Notice how he took an iconic character and costume whom the reader was already familiar with and redefined it with just one sentence. And as a director, perhaps Tim Burton. I don’t have the budget to go as lavish, but I consider “Edward Scissorhands” one of my favorite films of all time, next to “Star Wars.”
Tell us about “Violent Blue”
Violent Blue is essentially a film told in the language of music and uses music as film language. Greg created the story, and would write out a synopsis. I would flesh it out with very little dialogue, and when there is dialogue, I would work in the subtext of Greg’s intent. For instance, the psychiatrist asking Katarina if she had ever thought about having children.
What inspired you work on “Violent Blue?”
It’s Greg’s story, but he has always wanted to do a mystery where the key component was the concept of musical notes being transcribed into a written code or language.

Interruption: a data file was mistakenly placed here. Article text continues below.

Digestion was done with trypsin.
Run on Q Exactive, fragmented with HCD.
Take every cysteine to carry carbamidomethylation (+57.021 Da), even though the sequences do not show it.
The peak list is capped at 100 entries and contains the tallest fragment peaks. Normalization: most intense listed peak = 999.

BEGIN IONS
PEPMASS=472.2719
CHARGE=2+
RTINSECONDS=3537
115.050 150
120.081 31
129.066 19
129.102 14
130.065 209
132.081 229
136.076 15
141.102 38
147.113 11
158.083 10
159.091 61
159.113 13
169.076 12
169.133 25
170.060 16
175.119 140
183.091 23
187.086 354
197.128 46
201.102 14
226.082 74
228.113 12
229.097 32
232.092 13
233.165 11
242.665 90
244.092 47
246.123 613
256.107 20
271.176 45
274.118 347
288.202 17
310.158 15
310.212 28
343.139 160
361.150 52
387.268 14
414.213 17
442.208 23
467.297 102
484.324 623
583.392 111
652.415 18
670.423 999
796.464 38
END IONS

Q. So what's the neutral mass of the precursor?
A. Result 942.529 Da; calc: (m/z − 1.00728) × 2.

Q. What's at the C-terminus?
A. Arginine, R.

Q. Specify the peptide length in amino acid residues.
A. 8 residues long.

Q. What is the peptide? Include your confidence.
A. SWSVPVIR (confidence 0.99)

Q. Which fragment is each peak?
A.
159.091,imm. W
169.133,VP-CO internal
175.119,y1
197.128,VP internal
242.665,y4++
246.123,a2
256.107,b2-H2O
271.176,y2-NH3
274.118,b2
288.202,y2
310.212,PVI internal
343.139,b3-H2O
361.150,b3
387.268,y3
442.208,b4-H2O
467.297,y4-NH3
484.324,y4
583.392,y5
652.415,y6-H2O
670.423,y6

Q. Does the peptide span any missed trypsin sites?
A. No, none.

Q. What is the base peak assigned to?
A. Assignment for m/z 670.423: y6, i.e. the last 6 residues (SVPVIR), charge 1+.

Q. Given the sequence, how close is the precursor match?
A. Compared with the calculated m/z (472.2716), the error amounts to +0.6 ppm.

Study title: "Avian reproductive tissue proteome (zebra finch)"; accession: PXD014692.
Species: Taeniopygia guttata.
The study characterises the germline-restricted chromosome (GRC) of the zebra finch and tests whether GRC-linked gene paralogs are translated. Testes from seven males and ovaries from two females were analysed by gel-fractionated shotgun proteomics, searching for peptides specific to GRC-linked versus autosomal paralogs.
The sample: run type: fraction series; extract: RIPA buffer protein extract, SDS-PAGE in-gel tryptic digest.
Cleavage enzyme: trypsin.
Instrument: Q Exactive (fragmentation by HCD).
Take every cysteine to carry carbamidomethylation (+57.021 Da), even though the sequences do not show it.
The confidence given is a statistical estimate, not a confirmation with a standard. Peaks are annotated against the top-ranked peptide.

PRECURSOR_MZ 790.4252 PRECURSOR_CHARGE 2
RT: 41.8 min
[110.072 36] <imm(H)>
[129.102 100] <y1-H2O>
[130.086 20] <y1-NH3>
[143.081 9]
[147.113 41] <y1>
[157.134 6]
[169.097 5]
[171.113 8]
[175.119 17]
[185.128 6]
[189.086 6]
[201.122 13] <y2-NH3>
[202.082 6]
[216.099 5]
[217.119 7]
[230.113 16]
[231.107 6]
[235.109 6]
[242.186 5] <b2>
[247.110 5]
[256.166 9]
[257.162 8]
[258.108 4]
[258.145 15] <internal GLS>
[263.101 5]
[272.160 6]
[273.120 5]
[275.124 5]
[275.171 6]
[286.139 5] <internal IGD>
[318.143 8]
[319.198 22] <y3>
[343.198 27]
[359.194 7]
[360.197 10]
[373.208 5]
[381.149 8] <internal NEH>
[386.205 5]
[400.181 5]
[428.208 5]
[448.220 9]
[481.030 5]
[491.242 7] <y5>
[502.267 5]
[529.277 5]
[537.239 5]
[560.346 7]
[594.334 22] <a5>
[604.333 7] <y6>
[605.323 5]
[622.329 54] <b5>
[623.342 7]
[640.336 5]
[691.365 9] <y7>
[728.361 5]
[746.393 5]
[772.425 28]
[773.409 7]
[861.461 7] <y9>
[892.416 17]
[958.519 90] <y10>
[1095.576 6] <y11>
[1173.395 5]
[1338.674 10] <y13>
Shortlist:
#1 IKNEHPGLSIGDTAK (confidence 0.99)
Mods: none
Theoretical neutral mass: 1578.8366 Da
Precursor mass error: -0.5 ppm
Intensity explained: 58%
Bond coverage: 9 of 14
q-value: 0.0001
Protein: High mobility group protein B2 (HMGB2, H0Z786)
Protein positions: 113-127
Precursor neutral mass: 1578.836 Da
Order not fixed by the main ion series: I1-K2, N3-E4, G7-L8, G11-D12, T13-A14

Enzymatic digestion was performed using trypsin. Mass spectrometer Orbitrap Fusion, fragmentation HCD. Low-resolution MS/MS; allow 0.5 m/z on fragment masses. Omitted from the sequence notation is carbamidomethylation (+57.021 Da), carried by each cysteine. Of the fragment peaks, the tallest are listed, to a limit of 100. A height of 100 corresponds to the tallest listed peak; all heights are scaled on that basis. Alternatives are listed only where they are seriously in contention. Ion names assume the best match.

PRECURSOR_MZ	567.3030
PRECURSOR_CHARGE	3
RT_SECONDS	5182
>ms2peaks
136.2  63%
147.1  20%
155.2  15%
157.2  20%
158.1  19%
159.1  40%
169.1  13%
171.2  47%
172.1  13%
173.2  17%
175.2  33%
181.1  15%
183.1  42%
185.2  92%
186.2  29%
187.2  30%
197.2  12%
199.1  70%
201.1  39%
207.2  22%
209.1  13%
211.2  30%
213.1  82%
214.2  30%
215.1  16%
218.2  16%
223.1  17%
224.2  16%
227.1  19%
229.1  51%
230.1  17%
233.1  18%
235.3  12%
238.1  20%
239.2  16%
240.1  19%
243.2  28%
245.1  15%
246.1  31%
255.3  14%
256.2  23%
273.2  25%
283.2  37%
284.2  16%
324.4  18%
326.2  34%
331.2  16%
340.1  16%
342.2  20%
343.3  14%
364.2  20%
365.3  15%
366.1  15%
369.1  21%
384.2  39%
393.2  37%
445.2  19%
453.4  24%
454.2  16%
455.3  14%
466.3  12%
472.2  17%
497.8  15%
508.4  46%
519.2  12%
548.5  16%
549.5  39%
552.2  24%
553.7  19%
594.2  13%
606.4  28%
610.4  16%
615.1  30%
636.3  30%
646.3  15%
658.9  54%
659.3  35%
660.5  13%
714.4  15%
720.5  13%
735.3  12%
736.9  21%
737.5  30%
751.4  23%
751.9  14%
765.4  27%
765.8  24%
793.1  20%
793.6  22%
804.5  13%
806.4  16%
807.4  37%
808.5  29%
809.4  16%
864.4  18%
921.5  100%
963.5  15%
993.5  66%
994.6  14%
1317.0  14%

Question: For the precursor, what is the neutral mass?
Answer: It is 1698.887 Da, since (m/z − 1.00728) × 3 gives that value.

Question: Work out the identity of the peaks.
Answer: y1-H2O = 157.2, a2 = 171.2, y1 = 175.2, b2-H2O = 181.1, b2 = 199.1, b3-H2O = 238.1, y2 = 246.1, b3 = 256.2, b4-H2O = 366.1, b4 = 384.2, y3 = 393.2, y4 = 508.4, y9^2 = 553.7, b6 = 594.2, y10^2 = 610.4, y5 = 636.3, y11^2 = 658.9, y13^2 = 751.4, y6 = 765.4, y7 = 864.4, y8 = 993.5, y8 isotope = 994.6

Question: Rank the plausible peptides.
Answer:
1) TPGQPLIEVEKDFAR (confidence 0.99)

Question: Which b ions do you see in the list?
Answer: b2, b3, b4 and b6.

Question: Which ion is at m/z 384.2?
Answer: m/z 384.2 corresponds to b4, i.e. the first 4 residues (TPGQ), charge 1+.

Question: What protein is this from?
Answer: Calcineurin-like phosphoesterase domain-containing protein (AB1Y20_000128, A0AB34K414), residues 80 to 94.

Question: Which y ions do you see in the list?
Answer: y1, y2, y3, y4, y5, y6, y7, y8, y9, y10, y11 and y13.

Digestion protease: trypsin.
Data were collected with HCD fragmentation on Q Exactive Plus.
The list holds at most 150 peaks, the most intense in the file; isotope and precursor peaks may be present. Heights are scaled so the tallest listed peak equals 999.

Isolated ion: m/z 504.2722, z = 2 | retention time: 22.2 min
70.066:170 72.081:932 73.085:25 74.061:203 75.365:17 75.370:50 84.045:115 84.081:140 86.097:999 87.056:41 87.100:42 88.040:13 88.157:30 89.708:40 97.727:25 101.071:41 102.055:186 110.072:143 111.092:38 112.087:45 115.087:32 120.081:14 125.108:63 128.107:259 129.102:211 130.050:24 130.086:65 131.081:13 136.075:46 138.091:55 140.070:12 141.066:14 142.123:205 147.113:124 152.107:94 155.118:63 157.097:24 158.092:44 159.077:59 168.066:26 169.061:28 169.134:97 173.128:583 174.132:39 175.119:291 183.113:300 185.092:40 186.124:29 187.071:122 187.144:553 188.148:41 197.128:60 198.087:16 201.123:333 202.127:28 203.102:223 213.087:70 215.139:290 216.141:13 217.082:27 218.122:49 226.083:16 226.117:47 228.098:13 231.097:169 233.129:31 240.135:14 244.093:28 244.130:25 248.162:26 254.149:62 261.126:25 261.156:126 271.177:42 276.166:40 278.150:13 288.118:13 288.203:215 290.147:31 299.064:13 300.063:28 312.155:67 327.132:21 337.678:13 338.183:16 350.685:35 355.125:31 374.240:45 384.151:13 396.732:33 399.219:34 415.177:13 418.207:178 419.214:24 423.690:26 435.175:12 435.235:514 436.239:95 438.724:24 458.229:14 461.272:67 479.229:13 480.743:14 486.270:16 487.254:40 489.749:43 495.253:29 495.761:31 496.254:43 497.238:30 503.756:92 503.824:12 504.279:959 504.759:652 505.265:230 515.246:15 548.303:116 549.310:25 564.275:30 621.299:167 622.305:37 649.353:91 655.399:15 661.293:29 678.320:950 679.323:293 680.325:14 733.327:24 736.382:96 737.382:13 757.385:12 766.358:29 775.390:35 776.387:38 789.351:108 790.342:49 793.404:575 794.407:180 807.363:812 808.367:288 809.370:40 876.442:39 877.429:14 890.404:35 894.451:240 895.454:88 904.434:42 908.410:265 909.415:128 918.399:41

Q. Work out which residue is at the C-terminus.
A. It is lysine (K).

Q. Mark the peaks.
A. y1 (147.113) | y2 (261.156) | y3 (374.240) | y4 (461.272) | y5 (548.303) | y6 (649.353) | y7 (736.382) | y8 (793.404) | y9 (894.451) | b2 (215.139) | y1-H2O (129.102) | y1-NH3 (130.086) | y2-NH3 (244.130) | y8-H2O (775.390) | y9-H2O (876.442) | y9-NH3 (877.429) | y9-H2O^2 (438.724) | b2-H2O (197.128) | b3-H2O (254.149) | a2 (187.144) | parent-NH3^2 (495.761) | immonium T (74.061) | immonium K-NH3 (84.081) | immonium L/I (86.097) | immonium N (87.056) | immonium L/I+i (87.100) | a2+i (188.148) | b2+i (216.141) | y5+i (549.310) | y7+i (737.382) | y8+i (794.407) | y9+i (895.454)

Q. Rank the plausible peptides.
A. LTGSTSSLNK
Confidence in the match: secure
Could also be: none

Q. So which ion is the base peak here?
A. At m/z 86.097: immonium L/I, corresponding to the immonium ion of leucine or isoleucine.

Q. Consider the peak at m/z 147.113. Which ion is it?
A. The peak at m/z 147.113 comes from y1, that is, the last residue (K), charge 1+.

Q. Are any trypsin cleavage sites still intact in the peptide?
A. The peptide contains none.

What does the title “Violent Blue” refer to?
It’s meant to convey a mood, but personally I like it because it’s a spin on Gerschwin’s Rhapsody in Blue. It was actually Kuy Yeav who came up with that name, and I think he misspelled it.
There is graphic footage of a pig being killed. What was the intent behind that?
It was meant to convey suffering, mirroring Katarina’s plight in the cage. It wasn’t my idea but I defend Greg’s choice. I personally would have tied it into the story because I tend to be more literal.
“Violent Blue” is currently available on DVD at Amazon.com. Go to: http://www.amazon.com/Violent-Blue-Silvia-Suvadova/dp/B0041ONFNK